Candidates in the Boston mayoral race presented capsule versions of their campaign platforms and answered questions for an audience of more than 150 at a forum held Monday night in Dudley Square.
City Councilors-at-Large Michael F. Flaherty and Sam Yoon and construction business owner Kevin McCrea — the three challengers to Mayor Thomas M. Menino in the Sept. 22 preliminary election — shared the stage at the Roxbury Center for Arts at Hibernian Hall with 18 City Council hopefuls. The event was sponsored by the National Black College Alliance (NBCA) as part of its “Greatest MINDS” series of networking, career and civic engagement discussions for black professionals.
Menino was unable to attend, organizers said.
Host George R. “Chip” Greenidge Jr., founder and president of NBCA, emphasized the goal of informing people about the candidates in order to help them become more involved in the political process.
“We need to pick a candidate and support them,” he said. “That’s the role we need to take. These kids here tonight are going to be watching us.”
He lauded the large number of candidates crowded together at a long table on the stage. Twelve of the 15 certified candidates for at-large slots on the City Council attended the NBCA event along with candidates running in Districts 1, 4, 7 and 8.
The mayoral candidates sought to establish themselves as people with strong Boston roots who understand inner-city problems.
“Some say nobody talks about jobs. Well, I talk about jobs,” said McCrea. “I’d like to talk about the Ferdinand building, right here in Dudley Square.
“Four years ago, the mayor promised us he was going to build that building. Here we are, four years later, it’s still boarded up. That’s not delivering what he promised,” he said.
McCrea said the Boston Jobs Policy, which requires that 50 percent of jobs on large construction projects go to Boston residents, is not being enforced. He said he had learned through Freedom of Information Act requests that only 33 percent of the jobs on the Ferdinand project were done by city residents.
“The reason we don’t have jobs here in the inner city is because we’re not training our kids to do those jobs, and we’re not hiring them,” he said. “As mayor, I’m going to enforce that jobs policy. I’m going to take the $40 million that [the U.S. Department of Housing and Urban Development] just gave to the mayor, that he’s going to give to three developers downtown, and I’m going to hire people from the inner city to clean up our streets, clean up our parks.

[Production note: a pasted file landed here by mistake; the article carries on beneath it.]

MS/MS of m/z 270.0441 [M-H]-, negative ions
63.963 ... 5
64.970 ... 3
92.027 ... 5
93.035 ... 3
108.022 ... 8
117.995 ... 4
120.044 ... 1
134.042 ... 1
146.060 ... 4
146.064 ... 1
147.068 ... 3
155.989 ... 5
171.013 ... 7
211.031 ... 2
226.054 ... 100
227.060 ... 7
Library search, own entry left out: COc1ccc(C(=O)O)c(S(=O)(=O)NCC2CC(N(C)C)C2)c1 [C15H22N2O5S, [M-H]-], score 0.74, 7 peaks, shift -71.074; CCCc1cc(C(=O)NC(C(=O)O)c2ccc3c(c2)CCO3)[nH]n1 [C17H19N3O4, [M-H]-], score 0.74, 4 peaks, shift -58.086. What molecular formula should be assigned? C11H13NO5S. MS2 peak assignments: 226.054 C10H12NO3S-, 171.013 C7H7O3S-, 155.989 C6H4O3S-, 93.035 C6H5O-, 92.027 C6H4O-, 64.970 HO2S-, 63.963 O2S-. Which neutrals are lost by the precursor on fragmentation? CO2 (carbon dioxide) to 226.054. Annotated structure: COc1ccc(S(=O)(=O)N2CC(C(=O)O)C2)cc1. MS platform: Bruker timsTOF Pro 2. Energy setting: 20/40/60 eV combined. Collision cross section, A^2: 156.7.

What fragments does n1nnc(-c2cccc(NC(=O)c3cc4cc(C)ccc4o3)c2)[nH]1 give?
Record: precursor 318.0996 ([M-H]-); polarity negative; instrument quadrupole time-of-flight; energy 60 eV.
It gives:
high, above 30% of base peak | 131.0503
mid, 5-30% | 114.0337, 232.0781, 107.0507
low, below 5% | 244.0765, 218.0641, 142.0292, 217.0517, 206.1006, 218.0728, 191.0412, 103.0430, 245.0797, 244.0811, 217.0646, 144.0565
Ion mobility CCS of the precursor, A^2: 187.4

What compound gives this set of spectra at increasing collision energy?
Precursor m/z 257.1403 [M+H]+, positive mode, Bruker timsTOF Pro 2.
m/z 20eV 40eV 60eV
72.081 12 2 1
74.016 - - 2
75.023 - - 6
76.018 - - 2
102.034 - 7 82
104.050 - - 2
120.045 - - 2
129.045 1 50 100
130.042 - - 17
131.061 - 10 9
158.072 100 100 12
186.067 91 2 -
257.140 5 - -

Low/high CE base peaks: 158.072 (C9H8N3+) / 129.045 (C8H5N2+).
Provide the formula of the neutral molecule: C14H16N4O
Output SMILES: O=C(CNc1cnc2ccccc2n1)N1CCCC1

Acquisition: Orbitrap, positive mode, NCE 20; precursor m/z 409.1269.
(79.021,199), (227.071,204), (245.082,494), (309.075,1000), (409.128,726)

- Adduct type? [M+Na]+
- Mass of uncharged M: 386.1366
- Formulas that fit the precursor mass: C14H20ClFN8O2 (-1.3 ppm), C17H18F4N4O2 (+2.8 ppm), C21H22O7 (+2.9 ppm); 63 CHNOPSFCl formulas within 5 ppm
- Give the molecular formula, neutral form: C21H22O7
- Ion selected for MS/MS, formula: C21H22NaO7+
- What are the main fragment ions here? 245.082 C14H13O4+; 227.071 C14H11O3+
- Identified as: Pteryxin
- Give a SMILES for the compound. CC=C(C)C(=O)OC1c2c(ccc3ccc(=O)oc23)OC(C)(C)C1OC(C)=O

For his part, Flaherty talked about the need for quality education before turning his focus to crime prevention and employment.
“I got my start just down the street here in Roxbury District Court as a former assistant district attorney,” he said. “I learned then that we’re not going to be able to arrest our way out of this problem.”
He said the city needs to do a better job of making sure “wraparound” services are there, improving education and creating jobs for people in the neighborhoods.
The loudest applause for Flaherty came in response to his comments on jobs and the state’s Criminal Offender Record Information (CORI) system.
“I want to make sure CORI reform actually means something,” he said. “I haven’t met anyone that’s against CORI reform, but we haven’t seen leadership around getting our largest employers in Boston to start employing people.”
Yoon struck an inspirational tone, discussing his roots as an immigrant whose parents moved to the U.S. so he could have a good education. He got it, attending Princeton University and Harvard’s Kennedy School of Government, he said, but he also spent time teaching in troubled schools.
“I saw that in this country we have two systems of education — one that works and one that is broken — and there is something fundamentally wrong with that,” Yoon said. “It breaks America’s promise of opportunity. And I wanted to do something about it.”
Yoon said he believes change must begin with grassroots movements, but noted that government action is also necessary.
“America is moving in the right direction with new leadership,” Yoon said. “We have a federal government who wants to invest in cities, and I don’t want Boston to be left behind. We cannot afford another four years.”
Some of the evening’s lighter moments came from at-large candidates.
After the moderator had to ask Andrew Kenneally to repeat the pronunciation of his last name, Felix G. Arroyo — whose father, former at-large councilor Felix D. Arroyo, lost his seat in 2007 — said, “It’s good to be in a room where my name is pronounced correctly and Andrew’s is not. That doesn’t happen very often.”
Fellow candidate Tito Jackson said, “I am a strong, proud, handsome black man who would like to serve you on the City Council.” That prompted an audience member to respond, “Are you single?” The crowd erupted in laughter and cheers.
Before the forum, Jackson highlighted his roots in Grove Hall, a community where he said “you have more than one mom and dad, and several hundred cousins.” At the podium, he mentioned that at a recent gathering, several women came up to him and made a point of saying they had changed his diapers.
District 4 City Councilor Charles C. Yancey, who is running unopposed in September, said the level of enthusiasm Monday bodes well for Boston.
“The future of the city is at stake,” he said after the event, adding that the forum was a “great introduction,” but he still wants to hear more.
“What are we going to do to ensure the future of our young people?” he wondered. “[The candidates] need to articulate their vision for the next generation.”